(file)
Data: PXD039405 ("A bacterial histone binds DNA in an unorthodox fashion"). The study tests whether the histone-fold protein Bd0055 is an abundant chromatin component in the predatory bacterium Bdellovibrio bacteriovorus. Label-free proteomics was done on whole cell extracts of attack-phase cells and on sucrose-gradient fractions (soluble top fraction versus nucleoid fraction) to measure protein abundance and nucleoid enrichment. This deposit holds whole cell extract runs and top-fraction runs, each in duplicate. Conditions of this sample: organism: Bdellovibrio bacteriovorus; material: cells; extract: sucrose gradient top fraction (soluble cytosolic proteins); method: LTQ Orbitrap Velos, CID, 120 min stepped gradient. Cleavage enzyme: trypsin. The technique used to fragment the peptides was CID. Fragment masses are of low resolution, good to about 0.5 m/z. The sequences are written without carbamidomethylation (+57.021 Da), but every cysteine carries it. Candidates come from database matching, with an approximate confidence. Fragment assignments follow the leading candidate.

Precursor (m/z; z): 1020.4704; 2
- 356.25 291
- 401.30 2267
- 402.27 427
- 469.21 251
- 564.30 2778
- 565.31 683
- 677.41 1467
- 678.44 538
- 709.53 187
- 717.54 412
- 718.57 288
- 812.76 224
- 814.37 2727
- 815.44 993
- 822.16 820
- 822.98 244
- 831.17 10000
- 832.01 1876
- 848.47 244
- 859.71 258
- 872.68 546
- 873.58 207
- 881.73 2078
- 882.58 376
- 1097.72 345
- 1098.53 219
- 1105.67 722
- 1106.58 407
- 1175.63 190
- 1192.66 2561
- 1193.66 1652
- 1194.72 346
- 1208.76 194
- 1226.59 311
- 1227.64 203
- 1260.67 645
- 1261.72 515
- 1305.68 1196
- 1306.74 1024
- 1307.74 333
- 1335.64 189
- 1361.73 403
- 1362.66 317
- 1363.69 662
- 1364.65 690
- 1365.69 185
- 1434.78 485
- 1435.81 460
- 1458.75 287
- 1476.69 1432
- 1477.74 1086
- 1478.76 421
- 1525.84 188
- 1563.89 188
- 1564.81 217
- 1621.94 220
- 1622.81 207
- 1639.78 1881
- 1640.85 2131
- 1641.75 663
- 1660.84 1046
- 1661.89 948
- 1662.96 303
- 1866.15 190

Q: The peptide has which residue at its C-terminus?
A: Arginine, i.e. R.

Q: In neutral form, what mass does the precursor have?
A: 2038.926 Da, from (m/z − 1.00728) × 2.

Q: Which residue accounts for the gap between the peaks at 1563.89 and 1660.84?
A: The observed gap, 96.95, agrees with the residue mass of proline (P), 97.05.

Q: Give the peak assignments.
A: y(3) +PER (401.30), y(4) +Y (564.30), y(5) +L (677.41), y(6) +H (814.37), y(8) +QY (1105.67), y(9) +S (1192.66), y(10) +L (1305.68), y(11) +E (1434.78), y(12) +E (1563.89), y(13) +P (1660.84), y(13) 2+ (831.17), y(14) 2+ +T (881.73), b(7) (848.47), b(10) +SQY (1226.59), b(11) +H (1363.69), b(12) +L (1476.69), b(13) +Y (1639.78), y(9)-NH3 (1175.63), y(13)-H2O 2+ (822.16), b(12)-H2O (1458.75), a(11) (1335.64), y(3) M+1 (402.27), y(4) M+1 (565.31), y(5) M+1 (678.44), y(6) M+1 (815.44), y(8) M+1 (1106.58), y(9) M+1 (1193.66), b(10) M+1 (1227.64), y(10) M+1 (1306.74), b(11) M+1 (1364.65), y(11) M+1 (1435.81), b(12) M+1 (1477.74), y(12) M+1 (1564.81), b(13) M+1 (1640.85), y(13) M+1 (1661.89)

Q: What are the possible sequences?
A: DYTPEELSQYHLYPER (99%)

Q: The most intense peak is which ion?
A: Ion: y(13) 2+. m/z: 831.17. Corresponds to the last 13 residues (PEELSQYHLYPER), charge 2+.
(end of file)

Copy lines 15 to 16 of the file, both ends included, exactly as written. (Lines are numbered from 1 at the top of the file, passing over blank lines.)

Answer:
- 814.37 2727
- 815.44 993